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Shakespeare's Use of the Supernatural in "Macbeth" Essay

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The supernatural was a popular element in many of the plays written in Shakespeare's time (including Hamlet) and everyone of Shakespeare's time found the supernatural fascinating. Even King James I took a special interest in supernatural and written a book, Daemonologie, on witchcraft. It must be remembered that, in Shakespeare's day, supernatural referred to things that were "above Nature"; things which existed, but not part of the normal human life and unexplainable. The play Macbeth involves many supernatural actions that act as a catalyst for suspense and thrill, insight into character, foreshadowing of future events as well as making connections with the theme.

In the opening scene of the play, the entrance of the three witches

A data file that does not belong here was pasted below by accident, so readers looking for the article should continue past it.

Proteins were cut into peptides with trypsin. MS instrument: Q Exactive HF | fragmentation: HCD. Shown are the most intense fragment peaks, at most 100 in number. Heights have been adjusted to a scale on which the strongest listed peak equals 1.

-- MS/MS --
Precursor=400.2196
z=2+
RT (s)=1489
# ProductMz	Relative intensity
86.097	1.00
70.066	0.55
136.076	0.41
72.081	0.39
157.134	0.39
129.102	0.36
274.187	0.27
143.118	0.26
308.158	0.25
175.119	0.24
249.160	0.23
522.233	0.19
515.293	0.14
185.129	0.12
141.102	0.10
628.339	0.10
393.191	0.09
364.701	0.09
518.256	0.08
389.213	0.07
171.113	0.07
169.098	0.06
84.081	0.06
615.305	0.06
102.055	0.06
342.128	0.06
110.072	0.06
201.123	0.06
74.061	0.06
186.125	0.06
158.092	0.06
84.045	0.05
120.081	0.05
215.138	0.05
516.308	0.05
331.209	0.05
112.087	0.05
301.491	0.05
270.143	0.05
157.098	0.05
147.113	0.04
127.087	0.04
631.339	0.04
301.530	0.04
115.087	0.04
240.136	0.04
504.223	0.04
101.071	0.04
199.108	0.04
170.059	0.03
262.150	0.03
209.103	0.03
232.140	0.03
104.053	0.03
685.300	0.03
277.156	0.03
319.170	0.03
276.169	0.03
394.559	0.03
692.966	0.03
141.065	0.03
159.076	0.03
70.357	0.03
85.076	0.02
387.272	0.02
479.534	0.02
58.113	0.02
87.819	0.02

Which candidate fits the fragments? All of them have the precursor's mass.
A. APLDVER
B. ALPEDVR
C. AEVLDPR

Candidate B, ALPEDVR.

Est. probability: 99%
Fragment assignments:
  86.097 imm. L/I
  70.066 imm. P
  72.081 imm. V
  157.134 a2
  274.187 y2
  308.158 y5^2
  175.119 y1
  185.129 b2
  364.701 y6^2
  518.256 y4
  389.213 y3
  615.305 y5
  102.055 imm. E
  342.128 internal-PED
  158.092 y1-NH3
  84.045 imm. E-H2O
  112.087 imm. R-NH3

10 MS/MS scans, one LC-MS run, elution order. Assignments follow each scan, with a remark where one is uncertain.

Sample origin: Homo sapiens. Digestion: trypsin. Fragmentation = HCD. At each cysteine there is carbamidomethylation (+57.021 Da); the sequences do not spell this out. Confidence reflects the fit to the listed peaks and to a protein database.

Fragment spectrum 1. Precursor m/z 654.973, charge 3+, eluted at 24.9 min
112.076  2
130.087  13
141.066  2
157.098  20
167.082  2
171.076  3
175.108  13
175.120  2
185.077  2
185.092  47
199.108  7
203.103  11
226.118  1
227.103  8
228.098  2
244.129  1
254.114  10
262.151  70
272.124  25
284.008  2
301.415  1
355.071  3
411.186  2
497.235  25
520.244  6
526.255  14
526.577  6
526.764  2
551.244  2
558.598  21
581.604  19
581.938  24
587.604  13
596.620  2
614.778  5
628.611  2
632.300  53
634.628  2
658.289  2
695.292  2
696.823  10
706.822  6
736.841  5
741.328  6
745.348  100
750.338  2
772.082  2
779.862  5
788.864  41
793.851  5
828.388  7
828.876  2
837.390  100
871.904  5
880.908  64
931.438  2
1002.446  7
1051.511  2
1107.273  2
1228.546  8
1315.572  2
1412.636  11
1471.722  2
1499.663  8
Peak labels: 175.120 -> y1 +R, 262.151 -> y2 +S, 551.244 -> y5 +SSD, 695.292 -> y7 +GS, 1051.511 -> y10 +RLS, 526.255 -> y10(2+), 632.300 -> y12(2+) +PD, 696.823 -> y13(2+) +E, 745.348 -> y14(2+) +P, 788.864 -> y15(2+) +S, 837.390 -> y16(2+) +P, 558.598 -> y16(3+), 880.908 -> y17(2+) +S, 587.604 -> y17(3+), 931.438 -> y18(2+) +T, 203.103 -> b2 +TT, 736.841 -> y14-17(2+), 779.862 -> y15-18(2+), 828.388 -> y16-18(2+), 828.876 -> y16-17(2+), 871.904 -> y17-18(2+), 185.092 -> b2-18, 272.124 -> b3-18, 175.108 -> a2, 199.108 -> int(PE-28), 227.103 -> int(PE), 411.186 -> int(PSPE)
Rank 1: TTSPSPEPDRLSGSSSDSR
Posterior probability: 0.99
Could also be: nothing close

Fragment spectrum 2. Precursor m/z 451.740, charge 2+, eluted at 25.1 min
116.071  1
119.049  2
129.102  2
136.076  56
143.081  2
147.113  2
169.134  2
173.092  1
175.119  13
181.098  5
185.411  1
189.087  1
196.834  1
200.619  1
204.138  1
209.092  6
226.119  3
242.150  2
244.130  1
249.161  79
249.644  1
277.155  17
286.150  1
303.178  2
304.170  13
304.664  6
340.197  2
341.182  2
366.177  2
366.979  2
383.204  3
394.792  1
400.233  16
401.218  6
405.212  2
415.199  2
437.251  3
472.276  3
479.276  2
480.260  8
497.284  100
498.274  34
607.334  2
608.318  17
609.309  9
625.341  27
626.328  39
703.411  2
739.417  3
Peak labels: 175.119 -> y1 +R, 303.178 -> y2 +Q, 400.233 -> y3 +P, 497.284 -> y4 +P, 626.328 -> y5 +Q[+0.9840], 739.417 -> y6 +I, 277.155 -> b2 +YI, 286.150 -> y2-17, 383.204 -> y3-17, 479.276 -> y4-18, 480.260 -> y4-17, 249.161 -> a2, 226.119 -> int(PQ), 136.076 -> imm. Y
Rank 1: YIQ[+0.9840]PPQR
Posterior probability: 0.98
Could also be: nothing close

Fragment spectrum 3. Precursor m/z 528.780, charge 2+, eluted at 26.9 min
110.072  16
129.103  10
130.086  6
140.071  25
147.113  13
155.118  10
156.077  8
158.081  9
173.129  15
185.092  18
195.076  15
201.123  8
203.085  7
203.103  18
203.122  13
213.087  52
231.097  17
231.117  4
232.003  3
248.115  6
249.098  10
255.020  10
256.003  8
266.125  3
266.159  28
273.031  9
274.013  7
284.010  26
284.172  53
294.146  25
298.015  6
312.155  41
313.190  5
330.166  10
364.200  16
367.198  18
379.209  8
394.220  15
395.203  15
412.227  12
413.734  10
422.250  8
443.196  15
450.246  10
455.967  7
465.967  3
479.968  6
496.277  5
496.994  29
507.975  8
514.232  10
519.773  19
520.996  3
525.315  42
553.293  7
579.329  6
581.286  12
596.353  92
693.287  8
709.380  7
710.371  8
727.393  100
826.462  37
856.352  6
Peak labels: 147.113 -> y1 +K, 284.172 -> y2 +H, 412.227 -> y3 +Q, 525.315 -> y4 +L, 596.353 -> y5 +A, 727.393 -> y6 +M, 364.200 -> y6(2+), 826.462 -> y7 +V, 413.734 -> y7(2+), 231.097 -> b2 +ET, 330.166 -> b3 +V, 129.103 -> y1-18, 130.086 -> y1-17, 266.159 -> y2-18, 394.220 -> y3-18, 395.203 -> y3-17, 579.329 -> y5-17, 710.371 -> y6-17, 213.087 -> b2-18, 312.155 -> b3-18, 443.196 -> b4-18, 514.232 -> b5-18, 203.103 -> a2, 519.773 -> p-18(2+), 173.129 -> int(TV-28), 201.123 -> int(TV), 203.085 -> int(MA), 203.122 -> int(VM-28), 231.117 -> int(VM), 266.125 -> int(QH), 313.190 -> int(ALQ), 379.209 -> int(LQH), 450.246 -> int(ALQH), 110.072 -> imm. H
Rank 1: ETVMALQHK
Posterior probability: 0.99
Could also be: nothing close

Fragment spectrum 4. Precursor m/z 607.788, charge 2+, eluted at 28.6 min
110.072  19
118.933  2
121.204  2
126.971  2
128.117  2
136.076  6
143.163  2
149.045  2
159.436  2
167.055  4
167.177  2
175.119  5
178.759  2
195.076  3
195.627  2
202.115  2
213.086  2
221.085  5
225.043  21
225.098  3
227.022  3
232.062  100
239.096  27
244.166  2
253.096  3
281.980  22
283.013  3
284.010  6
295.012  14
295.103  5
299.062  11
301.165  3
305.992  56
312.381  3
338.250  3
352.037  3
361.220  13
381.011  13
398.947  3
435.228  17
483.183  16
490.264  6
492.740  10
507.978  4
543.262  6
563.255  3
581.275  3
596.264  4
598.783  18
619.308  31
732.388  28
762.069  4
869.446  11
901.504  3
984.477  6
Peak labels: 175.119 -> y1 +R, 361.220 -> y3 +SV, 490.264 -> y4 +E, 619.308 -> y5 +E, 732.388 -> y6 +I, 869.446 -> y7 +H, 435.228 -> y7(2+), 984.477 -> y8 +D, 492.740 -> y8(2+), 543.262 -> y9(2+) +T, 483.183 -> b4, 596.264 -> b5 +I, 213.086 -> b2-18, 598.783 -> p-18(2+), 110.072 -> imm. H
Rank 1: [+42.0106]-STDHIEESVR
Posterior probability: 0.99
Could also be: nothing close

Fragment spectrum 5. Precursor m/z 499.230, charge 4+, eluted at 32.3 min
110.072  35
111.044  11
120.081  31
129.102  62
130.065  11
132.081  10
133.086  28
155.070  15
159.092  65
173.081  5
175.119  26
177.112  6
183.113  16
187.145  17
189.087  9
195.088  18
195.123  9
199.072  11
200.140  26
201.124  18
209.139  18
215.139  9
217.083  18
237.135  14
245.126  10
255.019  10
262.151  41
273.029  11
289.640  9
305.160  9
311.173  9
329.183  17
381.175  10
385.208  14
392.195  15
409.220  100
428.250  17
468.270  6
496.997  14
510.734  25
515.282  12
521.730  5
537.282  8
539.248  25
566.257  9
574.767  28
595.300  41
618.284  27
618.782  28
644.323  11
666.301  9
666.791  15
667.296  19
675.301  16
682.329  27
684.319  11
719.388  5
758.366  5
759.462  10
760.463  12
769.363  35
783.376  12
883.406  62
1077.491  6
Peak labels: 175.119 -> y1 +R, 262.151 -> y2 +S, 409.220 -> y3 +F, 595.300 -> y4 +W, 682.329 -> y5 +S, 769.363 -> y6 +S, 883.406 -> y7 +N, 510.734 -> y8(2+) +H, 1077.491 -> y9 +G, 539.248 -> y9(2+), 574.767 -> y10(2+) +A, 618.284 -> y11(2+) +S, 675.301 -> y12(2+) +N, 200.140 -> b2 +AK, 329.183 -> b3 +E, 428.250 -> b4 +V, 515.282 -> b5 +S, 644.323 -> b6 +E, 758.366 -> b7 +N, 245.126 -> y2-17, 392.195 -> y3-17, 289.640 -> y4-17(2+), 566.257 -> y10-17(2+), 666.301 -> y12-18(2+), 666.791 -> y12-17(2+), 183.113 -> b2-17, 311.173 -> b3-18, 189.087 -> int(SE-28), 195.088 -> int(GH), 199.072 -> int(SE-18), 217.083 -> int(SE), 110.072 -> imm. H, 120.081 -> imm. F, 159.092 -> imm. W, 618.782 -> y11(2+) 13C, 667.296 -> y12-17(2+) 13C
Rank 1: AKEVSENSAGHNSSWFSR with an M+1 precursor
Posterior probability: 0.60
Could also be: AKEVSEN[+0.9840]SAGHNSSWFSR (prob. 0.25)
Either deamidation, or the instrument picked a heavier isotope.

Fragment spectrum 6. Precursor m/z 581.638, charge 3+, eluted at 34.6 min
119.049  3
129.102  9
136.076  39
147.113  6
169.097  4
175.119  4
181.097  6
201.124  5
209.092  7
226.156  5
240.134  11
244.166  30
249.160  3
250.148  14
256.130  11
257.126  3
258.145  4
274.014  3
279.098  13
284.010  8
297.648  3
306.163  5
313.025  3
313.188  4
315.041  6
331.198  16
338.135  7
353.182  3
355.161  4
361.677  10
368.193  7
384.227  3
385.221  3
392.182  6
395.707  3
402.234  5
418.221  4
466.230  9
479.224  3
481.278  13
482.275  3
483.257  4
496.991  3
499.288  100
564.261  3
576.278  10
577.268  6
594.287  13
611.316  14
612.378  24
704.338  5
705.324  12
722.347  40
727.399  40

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Scene iii. Line 58) is also an element of supernatural. Later on in the play, we found Macbeth constantly relying on the witches' supernatural powers and their ability to call out the three apparitions, yet another symbol of the supernatural. Over here, the calling out of the apparitions as supernatural elements in the play could be intended to increase the thrill and suspense of the audience. At the same time, bear in mind that Shakespeare had the play performed for King James I, perhaps, the supernatural scenes on the witches is intended to cater to King James I's personal interest.

It is also noted that the presence of the witches' in every scene, is often accompanied by thunder and dark skies, as though Nature is disturbed and troubled by their presence and supernatural forces. The disorder and disturbance of Nature in the presence of the witches' supernatural forces could also reflect the disorder portrayed in the play as soon as the Great Chain of Being was violated when Macbeth murdered King Duncan and assumed the throne.

Terrible and peculiar incidents of the supernatural surfaced after King Duncan was murdered. Life literally, is turned upside down. The day was covered with darkness, and an owl; an untameable bird of night and death kills upon a falcon, a day creature and a royal companion. Also, King Duncan's horses became mad and ate each other. (Act II. Scene iv. Line 10-19). These supernatural surfaced after Macbeth's act of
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